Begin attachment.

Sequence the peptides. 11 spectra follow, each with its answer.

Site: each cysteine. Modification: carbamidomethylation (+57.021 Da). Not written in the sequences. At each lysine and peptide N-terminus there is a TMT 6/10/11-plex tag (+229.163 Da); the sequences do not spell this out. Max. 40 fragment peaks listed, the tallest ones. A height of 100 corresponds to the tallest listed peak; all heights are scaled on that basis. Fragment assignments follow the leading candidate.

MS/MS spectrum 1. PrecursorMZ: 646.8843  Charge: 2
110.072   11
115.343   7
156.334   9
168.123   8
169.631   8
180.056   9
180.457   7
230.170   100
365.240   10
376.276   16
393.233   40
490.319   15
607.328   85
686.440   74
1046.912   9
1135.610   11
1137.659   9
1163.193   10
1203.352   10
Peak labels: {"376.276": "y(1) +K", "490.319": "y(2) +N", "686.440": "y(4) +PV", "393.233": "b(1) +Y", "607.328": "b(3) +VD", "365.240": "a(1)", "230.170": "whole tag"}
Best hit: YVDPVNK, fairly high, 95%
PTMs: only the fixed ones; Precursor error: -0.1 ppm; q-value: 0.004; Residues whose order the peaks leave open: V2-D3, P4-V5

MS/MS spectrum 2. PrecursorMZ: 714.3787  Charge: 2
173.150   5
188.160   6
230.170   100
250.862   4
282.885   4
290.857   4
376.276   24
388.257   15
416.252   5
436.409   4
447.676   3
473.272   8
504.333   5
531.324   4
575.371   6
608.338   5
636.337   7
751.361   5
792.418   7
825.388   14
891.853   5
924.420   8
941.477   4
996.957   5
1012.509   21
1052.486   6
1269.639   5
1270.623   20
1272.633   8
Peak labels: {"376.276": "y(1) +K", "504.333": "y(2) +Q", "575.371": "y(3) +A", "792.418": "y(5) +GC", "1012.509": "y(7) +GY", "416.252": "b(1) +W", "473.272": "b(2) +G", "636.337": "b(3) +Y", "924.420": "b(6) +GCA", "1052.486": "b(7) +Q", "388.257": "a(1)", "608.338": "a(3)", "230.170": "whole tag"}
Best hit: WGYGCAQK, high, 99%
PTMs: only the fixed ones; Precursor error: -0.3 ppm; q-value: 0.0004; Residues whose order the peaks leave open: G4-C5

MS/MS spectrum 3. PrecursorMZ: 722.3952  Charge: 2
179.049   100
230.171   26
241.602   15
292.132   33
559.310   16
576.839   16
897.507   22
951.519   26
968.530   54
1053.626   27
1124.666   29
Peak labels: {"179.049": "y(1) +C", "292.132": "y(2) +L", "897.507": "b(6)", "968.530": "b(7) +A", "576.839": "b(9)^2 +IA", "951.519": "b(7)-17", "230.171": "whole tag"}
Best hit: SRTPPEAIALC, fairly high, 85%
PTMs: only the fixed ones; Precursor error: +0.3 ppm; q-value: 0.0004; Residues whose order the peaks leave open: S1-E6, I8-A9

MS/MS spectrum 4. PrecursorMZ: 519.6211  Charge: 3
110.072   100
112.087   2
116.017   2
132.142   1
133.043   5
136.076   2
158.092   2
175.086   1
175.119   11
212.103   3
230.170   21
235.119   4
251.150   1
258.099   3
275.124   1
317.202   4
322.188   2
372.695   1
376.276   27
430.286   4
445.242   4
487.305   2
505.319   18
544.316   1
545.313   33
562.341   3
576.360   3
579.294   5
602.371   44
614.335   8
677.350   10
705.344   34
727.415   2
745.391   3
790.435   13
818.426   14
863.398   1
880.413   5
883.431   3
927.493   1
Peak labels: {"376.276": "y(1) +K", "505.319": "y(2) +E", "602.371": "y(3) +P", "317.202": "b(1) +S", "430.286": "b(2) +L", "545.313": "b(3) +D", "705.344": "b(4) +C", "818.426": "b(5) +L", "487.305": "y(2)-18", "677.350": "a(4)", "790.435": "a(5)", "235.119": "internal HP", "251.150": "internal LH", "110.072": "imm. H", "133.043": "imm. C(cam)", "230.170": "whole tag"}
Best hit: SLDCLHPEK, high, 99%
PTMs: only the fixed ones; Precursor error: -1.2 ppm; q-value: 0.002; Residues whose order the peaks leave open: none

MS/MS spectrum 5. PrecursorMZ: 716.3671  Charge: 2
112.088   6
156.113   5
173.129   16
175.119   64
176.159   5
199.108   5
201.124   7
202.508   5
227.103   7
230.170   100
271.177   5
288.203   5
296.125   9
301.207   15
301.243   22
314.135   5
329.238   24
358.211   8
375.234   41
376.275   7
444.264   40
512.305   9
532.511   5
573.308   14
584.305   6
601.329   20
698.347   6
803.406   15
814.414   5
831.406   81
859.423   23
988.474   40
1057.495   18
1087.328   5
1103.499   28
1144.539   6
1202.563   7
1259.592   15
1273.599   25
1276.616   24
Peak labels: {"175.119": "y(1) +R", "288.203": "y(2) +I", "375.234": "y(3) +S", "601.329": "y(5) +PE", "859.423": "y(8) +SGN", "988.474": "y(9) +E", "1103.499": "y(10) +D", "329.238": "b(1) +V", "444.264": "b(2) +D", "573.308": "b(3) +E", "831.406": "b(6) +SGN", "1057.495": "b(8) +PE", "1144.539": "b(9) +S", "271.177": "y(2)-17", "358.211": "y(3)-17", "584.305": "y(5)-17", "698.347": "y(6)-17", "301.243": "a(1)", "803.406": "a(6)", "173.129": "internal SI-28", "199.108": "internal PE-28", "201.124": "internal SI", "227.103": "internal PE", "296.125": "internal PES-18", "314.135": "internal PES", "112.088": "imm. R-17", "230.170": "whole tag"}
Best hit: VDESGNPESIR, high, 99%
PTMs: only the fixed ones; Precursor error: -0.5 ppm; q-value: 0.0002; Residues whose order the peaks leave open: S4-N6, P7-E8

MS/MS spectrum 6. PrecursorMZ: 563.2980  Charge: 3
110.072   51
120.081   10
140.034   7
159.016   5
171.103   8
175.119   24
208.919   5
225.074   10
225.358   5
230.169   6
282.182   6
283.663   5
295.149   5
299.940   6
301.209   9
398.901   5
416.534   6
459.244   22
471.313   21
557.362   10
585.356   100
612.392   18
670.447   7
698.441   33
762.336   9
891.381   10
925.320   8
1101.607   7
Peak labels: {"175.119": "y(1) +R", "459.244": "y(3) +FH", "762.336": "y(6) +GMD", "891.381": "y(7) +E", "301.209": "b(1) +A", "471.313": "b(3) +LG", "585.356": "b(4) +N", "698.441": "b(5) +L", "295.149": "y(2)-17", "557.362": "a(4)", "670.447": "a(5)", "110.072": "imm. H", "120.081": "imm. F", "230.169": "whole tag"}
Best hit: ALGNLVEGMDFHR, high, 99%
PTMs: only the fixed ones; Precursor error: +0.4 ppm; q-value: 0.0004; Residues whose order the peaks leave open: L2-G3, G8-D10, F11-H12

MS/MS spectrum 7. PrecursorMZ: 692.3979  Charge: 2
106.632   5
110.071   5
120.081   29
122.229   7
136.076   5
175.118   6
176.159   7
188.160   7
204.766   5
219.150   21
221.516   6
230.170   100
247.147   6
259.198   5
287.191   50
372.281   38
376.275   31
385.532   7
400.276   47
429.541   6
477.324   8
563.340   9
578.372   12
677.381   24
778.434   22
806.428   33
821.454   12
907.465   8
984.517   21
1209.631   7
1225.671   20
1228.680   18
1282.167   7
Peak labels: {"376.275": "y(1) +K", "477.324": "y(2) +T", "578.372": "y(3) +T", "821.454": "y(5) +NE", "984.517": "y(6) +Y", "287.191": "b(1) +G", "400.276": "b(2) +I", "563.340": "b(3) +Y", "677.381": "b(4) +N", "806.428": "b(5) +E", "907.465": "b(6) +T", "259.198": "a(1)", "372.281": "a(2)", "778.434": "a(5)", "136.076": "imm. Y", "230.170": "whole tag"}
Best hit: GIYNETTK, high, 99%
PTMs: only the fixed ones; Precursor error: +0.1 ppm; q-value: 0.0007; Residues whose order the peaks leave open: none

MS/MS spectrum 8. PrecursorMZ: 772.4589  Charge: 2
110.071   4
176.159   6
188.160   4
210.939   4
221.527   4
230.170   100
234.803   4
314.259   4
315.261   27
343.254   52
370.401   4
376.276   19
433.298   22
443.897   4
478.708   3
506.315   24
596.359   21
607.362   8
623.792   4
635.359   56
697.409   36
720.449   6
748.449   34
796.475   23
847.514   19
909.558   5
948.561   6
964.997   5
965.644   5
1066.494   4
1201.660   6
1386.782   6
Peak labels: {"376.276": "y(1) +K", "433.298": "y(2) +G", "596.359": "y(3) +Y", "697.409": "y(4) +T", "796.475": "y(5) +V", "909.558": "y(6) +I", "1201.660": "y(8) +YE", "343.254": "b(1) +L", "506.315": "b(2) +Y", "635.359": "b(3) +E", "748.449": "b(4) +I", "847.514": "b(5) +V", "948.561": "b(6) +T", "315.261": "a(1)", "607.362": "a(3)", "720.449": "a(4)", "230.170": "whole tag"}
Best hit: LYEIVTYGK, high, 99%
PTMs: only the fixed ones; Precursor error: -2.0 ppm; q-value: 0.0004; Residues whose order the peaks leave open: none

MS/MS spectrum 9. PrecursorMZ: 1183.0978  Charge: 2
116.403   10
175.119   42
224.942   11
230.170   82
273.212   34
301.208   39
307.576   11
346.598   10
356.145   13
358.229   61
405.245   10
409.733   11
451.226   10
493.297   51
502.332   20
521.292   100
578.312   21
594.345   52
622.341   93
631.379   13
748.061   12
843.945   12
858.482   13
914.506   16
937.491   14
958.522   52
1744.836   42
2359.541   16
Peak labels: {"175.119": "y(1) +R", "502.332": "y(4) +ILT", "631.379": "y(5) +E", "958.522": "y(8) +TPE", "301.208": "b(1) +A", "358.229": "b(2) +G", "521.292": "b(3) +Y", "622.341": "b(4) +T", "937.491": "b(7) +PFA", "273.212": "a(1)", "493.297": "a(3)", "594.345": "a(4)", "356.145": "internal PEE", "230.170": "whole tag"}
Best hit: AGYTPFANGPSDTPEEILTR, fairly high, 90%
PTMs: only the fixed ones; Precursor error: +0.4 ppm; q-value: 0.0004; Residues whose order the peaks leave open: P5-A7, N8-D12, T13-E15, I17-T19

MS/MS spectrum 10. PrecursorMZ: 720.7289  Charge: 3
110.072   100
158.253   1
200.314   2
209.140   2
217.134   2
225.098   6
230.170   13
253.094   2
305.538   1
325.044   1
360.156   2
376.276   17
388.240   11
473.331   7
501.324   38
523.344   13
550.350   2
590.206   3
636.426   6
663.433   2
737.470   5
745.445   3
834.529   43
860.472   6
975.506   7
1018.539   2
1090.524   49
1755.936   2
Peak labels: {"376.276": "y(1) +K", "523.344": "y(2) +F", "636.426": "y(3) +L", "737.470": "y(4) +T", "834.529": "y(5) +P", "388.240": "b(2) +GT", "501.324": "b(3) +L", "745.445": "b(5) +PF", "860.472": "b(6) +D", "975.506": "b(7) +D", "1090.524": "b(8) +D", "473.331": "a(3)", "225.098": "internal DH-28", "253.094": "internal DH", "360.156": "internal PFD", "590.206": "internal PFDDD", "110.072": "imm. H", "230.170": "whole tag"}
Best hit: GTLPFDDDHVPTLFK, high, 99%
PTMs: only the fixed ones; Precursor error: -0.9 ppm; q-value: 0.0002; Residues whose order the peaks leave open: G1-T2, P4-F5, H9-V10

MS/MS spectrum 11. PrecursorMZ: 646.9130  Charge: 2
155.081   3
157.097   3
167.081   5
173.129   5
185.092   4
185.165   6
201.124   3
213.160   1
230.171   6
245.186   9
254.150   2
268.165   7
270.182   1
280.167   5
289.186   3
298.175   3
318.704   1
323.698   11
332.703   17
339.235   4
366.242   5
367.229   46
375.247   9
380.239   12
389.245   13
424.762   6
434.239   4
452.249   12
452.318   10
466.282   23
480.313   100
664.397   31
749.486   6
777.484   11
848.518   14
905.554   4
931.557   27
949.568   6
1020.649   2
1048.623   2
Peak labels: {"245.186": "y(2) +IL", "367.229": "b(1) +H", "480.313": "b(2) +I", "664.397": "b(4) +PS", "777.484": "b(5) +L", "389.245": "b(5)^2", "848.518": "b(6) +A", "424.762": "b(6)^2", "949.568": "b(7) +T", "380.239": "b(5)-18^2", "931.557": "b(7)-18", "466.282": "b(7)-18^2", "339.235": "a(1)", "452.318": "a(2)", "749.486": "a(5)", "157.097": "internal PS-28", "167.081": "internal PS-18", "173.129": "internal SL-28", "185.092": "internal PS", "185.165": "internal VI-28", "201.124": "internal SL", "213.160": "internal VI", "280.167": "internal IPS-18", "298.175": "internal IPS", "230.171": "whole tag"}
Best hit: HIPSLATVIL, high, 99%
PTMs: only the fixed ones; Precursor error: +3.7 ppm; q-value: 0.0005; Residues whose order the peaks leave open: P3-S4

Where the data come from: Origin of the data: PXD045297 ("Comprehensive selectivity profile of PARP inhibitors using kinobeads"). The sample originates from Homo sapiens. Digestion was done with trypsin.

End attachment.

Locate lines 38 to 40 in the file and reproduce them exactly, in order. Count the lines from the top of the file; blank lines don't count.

473.272   8
504.333   5
531.324   4